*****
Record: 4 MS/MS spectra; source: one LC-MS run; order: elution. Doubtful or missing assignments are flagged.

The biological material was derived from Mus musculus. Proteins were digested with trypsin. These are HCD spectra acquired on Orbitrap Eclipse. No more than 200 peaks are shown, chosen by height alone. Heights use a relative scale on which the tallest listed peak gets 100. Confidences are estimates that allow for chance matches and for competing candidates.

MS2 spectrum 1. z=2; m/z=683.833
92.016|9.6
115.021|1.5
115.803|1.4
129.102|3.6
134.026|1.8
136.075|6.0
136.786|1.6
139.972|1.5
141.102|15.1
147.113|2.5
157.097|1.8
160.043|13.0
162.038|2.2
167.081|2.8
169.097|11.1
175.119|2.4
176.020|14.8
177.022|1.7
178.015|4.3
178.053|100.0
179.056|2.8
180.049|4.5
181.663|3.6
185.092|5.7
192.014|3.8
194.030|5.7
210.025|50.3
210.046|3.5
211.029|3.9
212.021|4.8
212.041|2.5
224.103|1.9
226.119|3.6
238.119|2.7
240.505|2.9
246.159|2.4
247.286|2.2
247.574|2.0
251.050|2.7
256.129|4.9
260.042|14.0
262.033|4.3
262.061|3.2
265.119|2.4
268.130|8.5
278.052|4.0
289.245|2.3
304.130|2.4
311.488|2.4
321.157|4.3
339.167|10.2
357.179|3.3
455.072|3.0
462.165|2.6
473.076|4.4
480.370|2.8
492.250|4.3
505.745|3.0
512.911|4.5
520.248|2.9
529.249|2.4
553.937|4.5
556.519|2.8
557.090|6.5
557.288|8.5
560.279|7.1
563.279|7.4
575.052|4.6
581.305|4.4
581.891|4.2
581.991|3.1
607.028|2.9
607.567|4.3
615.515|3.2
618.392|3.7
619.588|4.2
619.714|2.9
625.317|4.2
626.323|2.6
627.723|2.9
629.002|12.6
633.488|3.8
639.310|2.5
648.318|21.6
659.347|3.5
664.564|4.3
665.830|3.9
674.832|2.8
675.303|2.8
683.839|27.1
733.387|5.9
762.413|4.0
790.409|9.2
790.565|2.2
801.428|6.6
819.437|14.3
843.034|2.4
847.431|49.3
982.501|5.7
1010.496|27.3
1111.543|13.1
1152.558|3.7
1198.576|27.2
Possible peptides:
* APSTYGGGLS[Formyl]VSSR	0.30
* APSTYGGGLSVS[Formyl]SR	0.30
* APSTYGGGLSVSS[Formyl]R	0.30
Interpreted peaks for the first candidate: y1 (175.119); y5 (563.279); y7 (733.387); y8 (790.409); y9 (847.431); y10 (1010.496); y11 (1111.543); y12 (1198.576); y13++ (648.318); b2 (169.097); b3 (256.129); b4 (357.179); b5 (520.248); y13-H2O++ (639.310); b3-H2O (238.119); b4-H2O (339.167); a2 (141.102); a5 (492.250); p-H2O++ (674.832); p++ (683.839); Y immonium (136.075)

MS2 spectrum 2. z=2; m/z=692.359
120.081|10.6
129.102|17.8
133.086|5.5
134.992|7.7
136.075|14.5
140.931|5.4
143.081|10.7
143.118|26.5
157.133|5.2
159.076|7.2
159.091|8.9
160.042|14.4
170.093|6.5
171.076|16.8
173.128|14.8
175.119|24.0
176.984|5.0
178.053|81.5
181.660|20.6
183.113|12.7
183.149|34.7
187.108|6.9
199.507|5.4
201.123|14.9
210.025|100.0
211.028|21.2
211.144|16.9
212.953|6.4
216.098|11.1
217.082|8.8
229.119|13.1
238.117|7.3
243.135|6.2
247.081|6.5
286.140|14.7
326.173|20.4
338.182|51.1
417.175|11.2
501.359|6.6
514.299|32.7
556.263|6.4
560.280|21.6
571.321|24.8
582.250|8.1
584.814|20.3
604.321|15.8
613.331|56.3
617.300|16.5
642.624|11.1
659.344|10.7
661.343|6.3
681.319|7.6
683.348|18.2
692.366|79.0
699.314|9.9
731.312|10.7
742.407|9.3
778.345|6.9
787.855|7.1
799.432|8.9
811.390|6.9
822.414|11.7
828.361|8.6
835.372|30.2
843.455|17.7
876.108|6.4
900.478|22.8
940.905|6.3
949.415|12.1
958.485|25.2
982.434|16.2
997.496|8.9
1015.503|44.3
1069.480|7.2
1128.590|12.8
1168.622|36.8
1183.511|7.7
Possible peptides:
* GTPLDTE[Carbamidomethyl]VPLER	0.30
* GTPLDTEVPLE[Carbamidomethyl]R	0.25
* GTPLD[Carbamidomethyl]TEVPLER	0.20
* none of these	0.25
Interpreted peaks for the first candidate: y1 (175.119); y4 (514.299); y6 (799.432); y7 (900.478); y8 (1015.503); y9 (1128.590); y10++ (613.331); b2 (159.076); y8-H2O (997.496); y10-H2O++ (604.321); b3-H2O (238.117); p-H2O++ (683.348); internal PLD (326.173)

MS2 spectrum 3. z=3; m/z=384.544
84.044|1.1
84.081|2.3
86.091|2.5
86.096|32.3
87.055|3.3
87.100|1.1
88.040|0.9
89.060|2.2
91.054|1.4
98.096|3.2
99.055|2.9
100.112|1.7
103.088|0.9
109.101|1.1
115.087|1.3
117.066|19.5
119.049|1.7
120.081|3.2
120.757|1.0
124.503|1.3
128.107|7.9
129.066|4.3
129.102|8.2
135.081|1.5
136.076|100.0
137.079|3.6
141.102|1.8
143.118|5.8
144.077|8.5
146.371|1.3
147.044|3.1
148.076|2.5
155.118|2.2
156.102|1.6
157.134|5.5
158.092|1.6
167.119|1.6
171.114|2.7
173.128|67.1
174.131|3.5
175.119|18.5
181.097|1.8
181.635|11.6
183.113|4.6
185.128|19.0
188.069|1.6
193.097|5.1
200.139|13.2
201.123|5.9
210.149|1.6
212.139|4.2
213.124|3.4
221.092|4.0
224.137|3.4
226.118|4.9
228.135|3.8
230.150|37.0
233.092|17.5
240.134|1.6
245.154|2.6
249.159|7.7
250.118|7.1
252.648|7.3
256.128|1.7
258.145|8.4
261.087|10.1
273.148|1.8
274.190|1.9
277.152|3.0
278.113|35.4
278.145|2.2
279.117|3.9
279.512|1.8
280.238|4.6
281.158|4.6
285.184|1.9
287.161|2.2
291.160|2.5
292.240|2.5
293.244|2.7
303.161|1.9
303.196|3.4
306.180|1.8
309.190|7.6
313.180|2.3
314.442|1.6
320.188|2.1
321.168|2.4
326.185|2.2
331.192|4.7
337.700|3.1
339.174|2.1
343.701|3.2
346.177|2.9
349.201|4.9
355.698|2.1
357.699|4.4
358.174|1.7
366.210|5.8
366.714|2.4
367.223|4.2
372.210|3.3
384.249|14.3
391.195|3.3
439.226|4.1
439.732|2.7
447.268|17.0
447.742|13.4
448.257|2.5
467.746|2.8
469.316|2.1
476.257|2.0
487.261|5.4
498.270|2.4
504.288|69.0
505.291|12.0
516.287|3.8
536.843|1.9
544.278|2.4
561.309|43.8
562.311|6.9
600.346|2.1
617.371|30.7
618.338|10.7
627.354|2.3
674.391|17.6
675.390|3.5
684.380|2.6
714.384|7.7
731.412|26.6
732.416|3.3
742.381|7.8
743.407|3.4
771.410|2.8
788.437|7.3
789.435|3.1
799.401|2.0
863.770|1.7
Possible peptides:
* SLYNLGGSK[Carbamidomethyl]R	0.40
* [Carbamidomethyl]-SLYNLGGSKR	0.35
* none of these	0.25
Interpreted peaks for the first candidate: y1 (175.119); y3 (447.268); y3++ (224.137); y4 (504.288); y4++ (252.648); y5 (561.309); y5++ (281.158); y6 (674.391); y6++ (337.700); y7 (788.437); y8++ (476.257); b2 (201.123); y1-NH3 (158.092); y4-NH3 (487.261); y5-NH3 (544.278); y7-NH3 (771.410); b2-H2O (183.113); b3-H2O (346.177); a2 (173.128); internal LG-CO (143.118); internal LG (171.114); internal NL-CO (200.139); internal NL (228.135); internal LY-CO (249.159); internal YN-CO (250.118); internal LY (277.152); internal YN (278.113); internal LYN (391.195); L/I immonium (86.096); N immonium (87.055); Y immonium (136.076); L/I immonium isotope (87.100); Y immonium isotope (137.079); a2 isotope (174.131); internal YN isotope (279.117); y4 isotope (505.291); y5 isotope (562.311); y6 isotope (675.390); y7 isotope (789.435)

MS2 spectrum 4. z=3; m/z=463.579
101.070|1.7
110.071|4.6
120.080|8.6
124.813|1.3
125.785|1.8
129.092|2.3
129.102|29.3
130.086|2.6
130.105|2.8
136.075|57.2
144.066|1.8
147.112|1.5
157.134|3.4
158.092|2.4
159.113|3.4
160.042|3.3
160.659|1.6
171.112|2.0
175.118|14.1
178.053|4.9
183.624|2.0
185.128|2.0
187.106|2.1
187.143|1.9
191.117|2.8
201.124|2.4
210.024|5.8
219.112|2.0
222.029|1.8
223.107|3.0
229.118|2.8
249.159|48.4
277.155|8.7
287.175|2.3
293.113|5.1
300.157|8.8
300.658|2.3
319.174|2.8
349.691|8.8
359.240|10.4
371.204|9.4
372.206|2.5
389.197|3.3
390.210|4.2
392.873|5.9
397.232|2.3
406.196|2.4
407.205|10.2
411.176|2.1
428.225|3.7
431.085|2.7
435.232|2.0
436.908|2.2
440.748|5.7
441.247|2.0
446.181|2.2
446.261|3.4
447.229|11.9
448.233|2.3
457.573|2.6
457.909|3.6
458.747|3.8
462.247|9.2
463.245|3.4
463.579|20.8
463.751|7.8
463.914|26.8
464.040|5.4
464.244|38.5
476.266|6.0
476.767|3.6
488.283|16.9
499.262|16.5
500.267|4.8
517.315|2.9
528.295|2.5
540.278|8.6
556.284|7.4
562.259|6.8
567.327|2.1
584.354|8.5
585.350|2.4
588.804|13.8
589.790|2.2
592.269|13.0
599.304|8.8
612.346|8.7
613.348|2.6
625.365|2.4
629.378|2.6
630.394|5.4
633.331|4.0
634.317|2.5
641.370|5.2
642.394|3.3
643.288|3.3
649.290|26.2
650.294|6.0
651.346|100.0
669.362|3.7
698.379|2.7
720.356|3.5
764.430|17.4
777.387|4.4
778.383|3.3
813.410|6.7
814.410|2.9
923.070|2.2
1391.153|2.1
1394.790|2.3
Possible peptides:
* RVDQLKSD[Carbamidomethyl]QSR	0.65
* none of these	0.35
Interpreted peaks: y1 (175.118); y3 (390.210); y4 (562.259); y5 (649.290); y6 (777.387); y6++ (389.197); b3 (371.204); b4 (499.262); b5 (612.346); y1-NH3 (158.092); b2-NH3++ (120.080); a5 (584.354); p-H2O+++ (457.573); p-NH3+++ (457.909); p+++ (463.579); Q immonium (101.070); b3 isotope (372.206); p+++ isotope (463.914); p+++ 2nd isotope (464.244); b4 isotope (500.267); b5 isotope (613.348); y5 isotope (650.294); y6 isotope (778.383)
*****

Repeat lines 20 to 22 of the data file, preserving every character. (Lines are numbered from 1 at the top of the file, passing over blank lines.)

176.020|14.8
177.022|1.7
178.015|4.3